This week’s Text is a lesson plan on indefinite adjectives. These are those words–any; each; either; every; many; several; few; all; and some–that we use in speech and prose regularly, often in grammatical error. Now, I do think it’s important that students learn how to understand grammar in general as an organizing structure in language (for future use in the study, of among other things, foreign languages), but I also think kids need to learn how to use grammar and usage manuals. Grammar and usage need not be memorized, but again, it should be understood and applied.
Why? Because if we are to have high expectations of and for our students, we need them to be able to write well. I worked my way through college and graduate school working in writing and academic study centers in which I mostly counseled students on expository writing. In those years, a number of patterns in what professors would suffer in lapses in grammar, usage, and style emerged, and the most salient of those patterns was in agreement: subject/verb, antecedent/pronoun, and modifiers and nouns. So, this is a lesson about agreement in number when using any; each; either; every; many; several; few; all; and some.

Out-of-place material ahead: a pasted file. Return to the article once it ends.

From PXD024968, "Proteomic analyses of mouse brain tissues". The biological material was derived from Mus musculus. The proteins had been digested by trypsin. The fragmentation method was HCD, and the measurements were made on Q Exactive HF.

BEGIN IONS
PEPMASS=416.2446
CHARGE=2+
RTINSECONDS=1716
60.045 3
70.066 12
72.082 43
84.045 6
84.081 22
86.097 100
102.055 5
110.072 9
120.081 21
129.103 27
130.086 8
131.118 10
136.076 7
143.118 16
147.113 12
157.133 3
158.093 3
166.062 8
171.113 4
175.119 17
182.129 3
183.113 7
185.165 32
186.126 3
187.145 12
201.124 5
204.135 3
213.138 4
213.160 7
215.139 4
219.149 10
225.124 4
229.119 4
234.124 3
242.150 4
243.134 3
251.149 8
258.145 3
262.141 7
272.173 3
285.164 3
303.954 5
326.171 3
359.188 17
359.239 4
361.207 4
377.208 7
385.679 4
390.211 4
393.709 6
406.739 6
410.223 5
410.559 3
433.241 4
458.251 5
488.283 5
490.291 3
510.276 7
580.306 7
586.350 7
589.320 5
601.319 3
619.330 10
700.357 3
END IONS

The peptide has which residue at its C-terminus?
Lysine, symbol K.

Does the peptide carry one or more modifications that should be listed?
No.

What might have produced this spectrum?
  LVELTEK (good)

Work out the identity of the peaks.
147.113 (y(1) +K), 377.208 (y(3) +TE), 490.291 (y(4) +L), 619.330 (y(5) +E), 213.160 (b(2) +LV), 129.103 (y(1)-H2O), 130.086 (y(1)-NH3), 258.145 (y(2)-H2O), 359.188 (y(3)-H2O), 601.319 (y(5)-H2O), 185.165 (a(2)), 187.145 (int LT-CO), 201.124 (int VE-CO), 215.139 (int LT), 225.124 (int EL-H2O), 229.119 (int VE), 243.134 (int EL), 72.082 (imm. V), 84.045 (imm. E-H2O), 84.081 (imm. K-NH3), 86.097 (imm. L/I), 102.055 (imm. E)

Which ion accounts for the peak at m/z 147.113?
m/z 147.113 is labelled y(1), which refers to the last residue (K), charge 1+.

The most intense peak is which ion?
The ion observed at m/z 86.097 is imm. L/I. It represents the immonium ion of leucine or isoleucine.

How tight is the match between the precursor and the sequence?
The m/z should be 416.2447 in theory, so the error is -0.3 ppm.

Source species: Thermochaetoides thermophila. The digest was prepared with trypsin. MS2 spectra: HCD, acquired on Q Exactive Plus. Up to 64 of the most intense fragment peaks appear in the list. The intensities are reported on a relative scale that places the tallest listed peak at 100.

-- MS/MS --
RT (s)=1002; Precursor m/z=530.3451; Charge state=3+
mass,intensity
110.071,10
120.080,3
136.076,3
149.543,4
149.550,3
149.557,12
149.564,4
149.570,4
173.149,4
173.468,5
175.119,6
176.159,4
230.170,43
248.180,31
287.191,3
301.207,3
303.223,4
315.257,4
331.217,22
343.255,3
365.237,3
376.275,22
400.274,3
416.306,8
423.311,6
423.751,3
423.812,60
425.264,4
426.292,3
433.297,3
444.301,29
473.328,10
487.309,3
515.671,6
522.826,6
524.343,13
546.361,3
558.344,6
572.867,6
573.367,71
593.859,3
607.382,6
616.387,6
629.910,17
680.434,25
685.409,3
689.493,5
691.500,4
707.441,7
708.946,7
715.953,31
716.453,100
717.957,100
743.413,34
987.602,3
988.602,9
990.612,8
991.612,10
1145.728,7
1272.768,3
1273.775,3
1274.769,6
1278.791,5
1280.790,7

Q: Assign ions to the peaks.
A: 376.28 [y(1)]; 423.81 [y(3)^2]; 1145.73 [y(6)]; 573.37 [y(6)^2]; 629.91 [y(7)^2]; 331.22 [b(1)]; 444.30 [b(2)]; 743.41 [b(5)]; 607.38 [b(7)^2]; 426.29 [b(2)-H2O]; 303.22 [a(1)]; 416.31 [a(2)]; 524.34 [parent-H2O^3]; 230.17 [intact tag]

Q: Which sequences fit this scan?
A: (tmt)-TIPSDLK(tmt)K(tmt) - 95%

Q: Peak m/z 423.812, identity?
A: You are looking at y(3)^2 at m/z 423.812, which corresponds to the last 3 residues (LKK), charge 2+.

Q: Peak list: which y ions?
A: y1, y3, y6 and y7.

I use this Cultural Literacy worksheet on the non sequitur; if the lesson goes into a second day (it’s fairly complicated, so I more often than not took it into a second day by design), then here is an Everyday Edit worksheet on the Tuskegee Airmen to carry you along (and incidentally, if you’d like more Everyday Edit worksheets, the good folks at Education World give away a yearlong supply of them).
Here is the learning support in the form of a graphic organizer for sorting out these adjectives and the numbers of nouns they modify and therefore govern. This is a learning support, in other words, that students play a role in developing. This scaffolded worksheet is the mainstay of the lesson. Here is the teacher’s copy of all the materials that will help you execute this lesson.
If you find typos in these documents, I would appreciate a notification. And, as always, if you find this material useful in your practice, I would be grateful to hear what you think of it. I seek your peer review.